Eye'll bee damned: woman finds insects in eye

Apr 12, 2019, 02:27
Eye'll bee damned: woman finds insects in eye

However, the pain only grew worse, and by evening her eye was badly swollen and streaming with tears.

Four "sweat bees" that had been living in a Taiwanese woman's eye were removed by a doctor who described his surprise at finding a "leg with hair, protruding from the eyelid".

Hung Chi-ting, the head of the hospital's ophthalmology department, told reporters that when he peered closely at He's left eye, he "saw something that looked like insect legs, so I pulled them out under a microscope slowly, and one at a time without damaging their bodies". After pulling all out, he discovered that there were four sweat bees living in the patient's eye. He then sent the insects to a professor at National Taiwan University for identification.

The tiny bees - which were were pulled out intact and alive - flew into Ms He's eye as she cleaned around a relative's grave.

The insects were removed and He was treated for her infection and injuries. They also drink tears for their high protein content, according to a study by the Kansas Entomological Society.

More news: Dirk Nowitzki Announces He Will Retire After 2018-19 Season

The bees were extracted and the woman is expected to make a full recovery.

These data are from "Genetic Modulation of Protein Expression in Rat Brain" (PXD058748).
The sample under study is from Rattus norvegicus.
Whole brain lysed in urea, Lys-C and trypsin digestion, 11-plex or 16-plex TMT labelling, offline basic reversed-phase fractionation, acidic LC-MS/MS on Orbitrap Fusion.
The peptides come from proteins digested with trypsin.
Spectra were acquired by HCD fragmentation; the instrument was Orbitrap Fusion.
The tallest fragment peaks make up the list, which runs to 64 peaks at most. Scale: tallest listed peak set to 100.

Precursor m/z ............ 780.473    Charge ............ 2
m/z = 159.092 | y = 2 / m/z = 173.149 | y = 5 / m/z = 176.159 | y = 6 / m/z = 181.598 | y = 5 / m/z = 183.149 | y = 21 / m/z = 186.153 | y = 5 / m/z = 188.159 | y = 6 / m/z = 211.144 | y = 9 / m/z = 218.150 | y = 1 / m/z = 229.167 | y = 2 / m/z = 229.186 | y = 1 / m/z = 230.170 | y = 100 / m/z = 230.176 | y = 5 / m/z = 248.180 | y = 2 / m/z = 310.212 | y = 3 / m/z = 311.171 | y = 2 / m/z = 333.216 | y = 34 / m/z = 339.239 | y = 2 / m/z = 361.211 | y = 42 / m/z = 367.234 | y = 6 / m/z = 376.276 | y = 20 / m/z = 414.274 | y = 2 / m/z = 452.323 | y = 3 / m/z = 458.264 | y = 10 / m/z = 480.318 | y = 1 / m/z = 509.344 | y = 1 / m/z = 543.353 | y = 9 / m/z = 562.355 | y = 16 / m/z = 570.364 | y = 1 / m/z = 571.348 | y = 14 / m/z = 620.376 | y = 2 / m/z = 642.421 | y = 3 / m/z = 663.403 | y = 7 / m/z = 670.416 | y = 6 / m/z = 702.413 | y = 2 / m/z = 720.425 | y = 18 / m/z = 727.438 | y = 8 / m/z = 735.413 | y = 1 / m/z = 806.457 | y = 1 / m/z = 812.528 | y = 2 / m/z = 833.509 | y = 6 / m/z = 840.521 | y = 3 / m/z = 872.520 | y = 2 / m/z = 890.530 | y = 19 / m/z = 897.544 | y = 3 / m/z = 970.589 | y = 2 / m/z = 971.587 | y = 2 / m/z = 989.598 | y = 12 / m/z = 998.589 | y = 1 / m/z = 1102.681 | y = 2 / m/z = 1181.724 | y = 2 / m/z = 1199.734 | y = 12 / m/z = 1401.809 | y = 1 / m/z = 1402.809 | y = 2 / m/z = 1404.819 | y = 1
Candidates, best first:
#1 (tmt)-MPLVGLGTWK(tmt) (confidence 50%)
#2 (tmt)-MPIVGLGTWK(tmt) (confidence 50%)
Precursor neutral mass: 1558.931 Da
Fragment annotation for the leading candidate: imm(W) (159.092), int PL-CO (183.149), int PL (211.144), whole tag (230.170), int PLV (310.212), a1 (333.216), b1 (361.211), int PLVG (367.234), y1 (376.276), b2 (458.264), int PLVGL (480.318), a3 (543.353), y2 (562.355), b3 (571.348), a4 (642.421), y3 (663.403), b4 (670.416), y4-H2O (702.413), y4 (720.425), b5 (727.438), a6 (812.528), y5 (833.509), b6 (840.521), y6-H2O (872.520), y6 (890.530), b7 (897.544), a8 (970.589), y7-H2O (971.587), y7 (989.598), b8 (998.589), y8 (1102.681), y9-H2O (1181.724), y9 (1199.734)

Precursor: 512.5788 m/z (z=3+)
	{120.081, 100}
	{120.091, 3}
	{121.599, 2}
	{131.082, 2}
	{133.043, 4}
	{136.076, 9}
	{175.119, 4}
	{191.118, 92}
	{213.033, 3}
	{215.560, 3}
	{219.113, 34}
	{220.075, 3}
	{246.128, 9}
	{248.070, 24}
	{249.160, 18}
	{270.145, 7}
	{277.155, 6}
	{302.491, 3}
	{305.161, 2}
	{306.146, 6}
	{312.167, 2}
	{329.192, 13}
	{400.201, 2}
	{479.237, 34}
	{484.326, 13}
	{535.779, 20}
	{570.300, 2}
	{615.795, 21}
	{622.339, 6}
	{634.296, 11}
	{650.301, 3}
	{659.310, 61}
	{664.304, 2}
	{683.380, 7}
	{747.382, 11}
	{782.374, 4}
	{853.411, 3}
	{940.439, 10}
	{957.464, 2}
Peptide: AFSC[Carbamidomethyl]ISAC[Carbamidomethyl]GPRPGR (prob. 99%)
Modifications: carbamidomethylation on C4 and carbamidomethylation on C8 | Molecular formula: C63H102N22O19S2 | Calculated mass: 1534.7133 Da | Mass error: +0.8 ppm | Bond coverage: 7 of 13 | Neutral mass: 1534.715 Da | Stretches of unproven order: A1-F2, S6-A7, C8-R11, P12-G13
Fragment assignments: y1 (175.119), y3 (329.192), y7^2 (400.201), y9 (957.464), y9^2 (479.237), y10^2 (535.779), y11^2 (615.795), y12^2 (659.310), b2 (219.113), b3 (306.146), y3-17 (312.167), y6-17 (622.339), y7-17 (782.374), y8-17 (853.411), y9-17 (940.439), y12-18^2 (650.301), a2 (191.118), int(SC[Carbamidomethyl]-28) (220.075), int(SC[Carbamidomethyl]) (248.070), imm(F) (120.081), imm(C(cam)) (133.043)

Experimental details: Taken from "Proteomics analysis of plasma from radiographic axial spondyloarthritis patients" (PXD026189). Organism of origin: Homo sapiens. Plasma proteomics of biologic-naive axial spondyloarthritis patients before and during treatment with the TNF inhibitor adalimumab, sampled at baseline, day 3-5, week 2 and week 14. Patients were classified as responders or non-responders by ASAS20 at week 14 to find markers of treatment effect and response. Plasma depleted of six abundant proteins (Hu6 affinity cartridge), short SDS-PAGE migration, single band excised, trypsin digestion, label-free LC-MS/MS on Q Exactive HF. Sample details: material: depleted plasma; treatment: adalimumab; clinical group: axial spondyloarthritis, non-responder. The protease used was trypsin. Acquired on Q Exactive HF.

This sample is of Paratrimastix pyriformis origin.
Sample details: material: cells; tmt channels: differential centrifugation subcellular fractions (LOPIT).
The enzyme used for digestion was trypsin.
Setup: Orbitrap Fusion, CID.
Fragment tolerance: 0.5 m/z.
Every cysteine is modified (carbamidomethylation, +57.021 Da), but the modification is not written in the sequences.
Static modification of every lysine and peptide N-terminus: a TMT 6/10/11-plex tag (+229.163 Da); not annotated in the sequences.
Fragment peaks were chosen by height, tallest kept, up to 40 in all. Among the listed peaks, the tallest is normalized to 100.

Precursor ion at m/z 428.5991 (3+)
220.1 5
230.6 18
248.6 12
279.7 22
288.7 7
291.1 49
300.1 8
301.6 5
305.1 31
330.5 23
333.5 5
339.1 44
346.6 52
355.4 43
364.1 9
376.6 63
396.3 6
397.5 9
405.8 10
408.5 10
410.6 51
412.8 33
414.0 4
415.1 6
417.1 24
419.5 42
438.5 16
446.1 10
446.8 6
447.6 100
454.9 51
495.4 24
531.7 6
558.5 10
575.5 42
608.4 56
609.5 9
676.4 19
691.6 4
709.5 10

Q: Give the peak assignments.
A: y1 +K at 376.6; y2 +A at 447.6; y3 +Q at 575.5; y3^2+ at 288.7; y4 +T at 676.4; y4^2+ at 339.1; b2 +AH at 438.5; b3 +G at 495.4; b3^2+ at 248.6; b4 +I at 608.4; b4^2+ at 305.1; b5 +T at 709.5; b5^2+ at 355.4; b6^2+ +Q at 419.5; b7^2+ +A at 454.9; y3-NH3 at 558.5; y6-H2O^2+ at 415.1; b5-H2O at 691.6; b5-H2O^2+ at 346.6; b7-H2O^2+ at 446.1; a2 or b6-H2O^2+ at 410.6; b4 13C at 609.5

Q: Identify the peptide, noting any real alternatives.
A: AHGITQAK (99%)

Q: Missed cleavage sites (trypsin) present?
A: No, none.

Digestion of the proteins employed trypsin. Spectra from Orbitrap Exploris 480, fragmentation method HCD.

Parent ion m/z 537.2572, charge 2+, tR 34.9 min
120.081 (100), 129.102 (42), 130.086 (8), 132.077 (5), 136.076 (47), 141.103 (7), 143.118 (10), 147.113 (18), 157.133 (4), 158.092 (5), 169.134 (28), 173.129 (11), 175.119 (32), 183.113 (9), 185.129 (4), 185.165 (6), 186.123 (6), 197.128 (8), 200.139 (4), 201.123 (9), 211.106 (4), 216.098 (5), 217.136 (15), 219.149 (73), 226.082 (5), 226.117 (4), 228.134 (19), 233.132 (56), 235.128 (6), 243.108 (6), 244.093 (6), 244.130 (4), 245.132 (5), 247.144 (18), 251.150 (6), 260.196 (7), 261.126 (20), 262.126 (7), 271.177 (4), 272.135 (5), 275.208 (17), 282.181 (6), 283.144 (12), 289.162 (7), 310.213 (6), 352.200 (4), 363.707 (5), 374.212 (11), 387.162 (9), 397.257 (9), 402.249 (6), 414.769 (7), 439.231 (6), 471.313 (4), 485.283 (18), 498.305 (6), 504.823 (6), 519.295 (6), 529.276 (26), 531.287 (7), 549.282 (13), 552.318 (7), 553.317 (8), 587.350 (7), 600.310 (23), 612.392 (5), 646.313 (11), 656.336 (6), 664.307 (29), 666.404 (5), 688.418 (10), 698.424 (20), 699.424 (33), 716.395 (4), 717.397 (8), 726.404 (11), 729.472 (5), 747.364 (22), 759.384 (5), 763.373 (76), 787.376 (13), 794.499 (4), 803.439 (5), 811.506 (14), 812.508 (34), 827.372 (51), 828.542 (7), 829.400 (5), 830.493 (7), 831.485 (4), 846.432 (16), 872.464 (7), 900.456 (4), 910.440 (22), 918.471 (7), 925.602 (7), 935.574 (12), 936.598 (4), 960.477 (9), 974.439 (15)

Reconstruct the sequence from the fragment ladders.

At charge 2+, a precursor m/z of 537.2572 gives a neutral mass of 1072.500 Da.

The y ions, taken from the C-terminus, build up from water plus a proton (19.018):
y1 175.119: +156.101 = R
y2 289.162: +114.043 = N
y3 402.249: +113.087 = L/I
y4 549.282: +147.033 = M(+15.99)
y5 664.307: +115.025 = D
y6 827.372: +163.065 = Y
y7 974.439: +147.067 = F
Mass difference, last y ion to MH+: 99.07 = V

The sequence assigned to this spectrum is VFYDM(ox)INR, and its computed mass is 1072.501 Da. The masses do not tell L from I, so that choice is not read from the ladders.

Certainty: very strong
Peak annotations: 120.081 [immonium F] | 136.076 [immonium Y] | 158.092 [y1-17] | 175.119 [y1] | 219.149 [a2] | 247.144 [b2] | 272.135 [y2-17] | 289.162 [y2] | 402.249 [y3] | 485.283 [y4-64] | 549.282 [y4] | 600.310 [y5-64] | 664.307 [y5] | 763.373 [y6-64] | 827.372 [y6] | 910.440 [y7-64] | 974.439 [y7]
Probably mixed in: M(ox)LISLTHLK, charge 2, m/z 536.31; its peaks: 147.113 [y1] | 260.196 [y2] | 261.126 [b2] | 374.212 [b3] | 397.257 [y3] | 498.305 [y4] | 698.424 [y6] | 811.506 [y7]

Sign up to advertise your products & services on our classifieds website Digger.co.ke and enjoy one month subscription free of charge and 3 free ads on the Standard newspaper.

"She was wearing contact lenses so she didn't dare to rub her eyes in case she broke the lens", he explained.

They say it was a "world first".

Dr Hong (right) was tasked with removing the bees from Ms He's eye. As the name implies, sweat bees are often attracted to perspiration and have been known to feed on human teardrops due to their high protein content.

More news: AAF Suspending Operations, Close To Folding - Against The Spread

"These bees don't usually attack people but they like drinking sweat, hence their name."

"Thankfully she came to the hospital early, otherwise I might have had to take her eyeball out to save her life".

Sweat bees, he said, "nest near graves and in fallen trees, so it's easy to come across them while hiking in mountains". "They haven't figured out what we are".

"She couldn't have asked for a better bee to sting her in her eye", Shelomi said. "This is not something that people need to concern themselves with".

Hung said the bees are still alive.

More news: Anti-stall system was activated before Boeing 737 crash

Loading...
loading...
loading...
YOU MIGHT ALSO LIKE
popular